Today’s bestsellers are tomorrow’s remainders and Forgotten Bestsellers will run for the next five weeks as a reminder that we were once all in a lather over books that people barely even remember anymore. Have we forgotten great works of literature? Or were these books never more than literary mayflies in the first place? What better time of year than the holiday season for us to remember that all flesh is dust and everything must die?
For years, I was more familiar with the striking colors on the cover of Peter Straub’s Koko than with its actual contents. Debuting on the New York Times Bestseller’s List in October, 1988, it stayed on the list for eight weeks, rising as high as number six, before disappearing in late November. It won the 1989 World Fantasy Award. In Donald Ringnalda’s Fighting and Writing the Vietnam War it’s called, “possibly the most intensive, complex exploration of the war’s imprint on the American psyche yet published,” and no less a horror personage than Laird Barron calls it “A black odyssey on par with Cormac McCarthy’s Blood Meridian and Joseph Conrad’s Heart of Darkness.”
But there was something unsavory and sensual about that cover with its green, eyeless face, and red, kissable lips that kept me away until this past summer when I finally read the old mass market paperback copy of Koko I had lying around, and decided that I would write this series of Forgotten Bestseller columns for Tor specifically so I could talk about it. Because Koko is a masterpiece.
Before co-authoring The Talisman with Stephen King, Peter Straub was turning out a novel every two or three years, becoming a bestselling author with Ghost Story and further cementing his reputation with Floating Dragon and Shadowland. Two of his books had been made into big budget movies (the successful but unsatisfactory Ghost Story starring Fred Astaire in 1981 and the forgotten but terrific Full Circle starring Mia Farrow in 1977) and he regularly hit the New York Times bestseller list. But after The Talisman…nothing. Worried that he’d never write anything truly great again, for four years he scratched away in five giant journals, slowly piecing together the novel that would become Koko. The result is a book about which Straub himself says, “I think I managed to reach a new level.” He’s not wrong.
The book has as many detractors as admirers, and those who are lured in by the flashing neon sign of “horror” will most likely walk away disappointed. It’s better suited for people who enjoy Stephen King’s more character-driven work like Cujo and Dolores Claiborne (King gets all up in Koko territory himself with his own Hearts in Atlantis much later), or for people who like horror novels before the ghosts appear. A dark fantasy about violence, time, and America, Koko is, on its surface, about four Vietnam Vets stopping a serial killer who seems to be a member of their own platoon from way back in ‘Nam.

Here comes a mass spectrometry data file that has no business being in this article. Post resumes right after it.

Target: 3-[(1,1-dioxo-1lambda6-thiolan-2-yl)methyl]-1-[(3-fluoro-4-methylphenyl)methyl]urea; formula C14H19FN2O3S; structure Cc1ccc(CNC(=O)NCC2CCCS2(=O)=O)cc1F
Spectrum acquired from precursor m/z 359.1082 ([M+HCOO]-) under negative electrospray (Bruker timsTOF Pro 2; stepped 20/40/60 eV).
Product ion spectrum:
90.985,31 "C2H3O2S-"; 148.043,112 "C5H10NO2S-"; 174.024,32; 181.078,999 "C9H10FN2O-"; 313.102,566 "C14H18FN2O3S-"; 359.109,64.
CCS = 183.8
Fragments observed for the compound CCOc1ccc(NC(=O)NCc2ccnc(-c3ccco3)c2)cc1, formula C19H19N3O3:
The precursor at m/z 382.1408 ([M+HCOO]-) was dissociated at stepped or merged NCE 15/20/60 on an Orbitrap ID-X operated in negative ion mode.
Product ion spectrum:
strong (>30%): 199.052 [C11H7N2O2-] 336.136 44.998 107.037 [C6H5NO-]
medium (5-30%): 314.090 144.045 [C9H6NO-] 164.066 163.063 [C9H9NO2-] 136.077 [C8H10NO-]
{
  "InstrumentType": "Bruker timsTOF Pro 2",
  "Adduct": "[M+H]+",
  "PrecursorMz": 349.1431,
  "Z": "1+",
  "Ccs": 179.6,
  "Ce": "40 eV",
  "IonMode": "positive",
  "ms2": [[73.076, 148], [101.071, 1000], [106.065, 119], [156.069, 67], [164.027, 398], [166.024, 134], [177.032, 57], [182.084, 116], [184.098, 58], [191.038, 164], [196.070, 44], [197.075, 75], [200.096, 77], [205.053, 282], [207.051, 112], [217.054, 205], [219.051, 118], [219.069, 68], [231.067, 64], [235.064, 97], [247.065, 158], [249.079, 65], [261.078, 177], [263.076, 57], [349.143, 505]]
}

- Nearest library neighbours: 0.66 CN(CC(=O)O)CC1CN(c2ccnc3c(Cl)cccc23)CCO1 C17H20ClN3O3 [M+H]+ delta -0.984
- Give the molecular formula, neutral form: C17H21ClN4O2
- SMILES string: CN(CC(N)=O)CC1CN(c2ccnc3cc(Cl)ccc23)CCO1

Kicking off in 1982 at the dedication of the Vietnam Veterans Memorial, Michael Poole (pediatrician, sad about his dead son), Tina Pumo (playboy restaurant owner), Conor Linklater (lovable loser), and Harry Beevers (their former-CO and a world-class prick), fall back into each other’s orbit thanks to the discovery of a bunch of mutilated dead bodies across Southeast Asia, all of them found with a playing card stuffed in their mouths across which is scrawled “Koko.” As the marketing copy on the dust jacket pants, “And now they joined together again on a quest that could take them from the graveyards and fleshpots of the Far East to the human jungle of New York…hunting an inhuman ghost of the past risen from nightmare darkness to kill and kill and kill…”
Well, kinda. Koko is a whodunnit but the “who” in question is not “Who killed these poor tourists in the fleshpots of the Far East?” or even “Who committed an atrocity in a village back in Vietnam that has haunted these men ever since?” but more, “Who committed a crime against the boy who grew into the man who committed this atrocity that caused him to kill these people?” and even further back to “Who committed the crime against the parents who committed the crime against this boy who grew into the man…?” and so on and so forth.